Fall 2009

Science Meets Seuss: A Union of Function and Form

By Hilary Knecht

Upon entering the Natalie Miebach’s Sculptural Musical Scores exhibit in the Schick Art Gallery, the viewer is struck by a wave of bright colors and complicated sculptures. At first glance the Dr. Seuss-like structures appear confusing, yet elaborate and well planned out. After reading the statement by the artist, one learns that the artist’s intention is to intersect art, music, and meteorology. Miebachcollects weather data from specific cities, has musicians translate this data into musical compositions, which she then interprets into sculpture. This complex process is reflected by the intricacy of her work.

Using mostly primary and secondary colors, Miebach’s Sculptural Musical Scores seems child-like at first. However, after the viewer gains an understanding of how Miebach, literally, weaves together multiple mediums to create sculptures revealing musical scores that can actually be played, a deeper reading emerges. Miebach’s sculptures are composed mostly of reed, metal, wood, and data. Different colors symbolize different aspects of weather: green for barometric pressure, red for temperature, and orange for humidity. Each sculpture represents a single night or weather pattern. Together, the elements tell the story of weather patterns over a period of time (the time can range from two months to 50 years).

The pieces appear uniform in colors and medium. The three sculptures near the wall and the sculptures that protrude from the wall are all part of a larger piece entitled Urban Weather Prairies- Symphonic Studies in D. Miebach links these disparate structures with a red reed with semi-circles extending from it. This reed trails along the floor, around two sculptures, and up the wall. The reed is mirrored on the wall by a blue reed with triangles. The use of geometric shapes offers some simplicity within a complicated structure.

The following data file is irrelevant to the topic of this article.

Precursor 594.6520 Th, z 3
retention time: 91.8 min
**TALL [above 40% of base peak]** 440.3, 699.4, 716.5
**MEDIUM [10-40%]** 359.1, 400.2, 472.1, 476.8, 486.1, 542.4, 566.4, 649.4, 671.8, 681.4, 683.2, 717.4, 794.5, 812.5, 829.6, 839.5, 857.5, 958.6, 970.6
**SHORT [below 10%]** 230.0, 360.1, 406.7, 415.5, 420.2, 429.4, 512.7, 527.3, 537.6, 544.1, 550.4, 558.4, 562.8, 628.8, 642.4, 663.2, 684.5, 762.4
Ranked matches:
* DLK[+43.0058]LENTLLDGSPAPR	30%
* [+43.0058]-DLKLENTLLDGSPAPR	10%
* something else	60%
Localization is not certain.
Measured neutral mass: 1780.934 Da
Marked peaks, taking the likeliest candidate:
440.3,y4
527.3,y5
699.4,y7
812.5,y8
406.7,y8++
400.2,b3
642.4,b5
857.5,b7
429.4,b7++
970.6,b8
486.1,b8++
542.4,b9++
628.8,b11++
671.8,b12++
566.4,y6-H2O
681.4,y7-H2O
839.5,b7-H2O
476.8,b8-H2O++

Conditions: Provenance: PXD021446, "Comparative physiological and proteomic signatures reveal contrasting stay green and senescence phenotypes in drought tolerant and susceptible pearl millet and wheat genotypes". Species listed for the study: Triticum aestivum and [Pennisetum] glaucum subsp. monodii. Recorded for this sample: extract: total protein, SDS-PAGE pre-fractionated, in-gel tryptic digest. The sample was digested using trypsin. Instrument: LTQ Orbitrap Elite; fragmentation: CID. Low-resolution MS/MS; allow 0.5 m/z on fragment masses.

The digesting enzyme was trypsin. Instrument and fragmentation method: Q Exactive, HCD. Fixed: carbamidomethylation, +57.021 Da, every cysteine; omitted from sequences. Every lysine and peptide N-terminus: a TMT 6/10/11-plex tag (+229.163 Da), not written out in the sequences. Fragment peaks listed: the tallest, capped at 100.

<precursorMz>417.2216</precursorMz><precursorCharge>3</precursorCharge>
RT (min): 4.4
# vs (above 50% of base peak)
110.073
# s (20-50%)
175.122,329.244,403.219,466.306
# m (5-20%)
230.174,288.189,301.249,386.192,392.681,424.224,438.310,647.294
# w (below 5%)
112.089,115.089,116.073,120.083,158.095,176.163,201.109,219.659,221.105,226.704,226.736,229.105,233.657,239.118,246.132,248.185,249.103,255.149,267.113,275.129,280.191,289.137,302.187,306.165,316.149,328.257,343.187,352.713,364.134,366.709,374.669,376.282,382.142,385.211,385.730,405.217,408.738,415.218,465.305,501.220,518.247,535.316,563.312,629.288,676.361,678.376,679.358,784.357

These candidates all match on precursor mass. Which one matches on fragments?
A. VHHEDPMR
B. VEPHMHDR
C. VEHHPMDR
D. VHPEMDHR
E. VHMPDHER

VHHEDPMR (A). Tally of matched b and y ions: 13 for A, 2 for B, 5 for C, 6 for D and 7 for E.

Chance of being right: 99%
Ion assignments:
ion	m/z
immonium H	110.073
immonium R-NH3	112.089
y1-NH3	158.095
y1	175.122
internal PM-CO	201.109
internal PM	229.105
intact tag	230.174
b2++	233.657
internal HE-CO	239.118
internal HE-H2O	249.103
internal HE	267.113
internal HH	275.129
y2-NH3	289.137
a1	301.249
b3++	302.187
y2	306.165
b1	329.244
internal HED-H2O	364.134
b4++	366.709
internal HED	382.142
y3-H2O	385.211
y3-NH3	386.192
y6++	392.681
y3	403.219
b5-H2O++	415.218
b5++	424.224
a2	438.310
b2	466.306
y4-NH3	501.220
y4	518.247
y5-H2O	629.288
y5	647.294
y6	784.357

Texts, such as “humidity,” N, SW, E, are written in pencil and pen on the wall and all over the sculptures. This is part of the data Miebach has collected. Although most viewers are unable to comprehend how to play the music by looking at the sculpture or how to understand the weather patterns, the interdisciplinary sculptures are still aesthetically pleasing.

On the other side of the gallery are three stands: two with CD players and one with a composition book of the score that you can follow as you listen to the music. This provides for a multi-media exhibit and also attracts a wide range of viewers. This also makes the art more effective by actually enabling the visitor to hear what had been translated from the weather patterns.

Overall, Miebach’s Sculptural Musical Scores, on display from July 7 to October 4, is an engaging and thought-provoking exhibit. The intricate sculptures are made somewhat less chaotic by the simple colors and materials. The intriguing process that Miebach went through in order to construct these sculptures added layers of complexity to the visitor’s thoughts while experiencing the exhibit.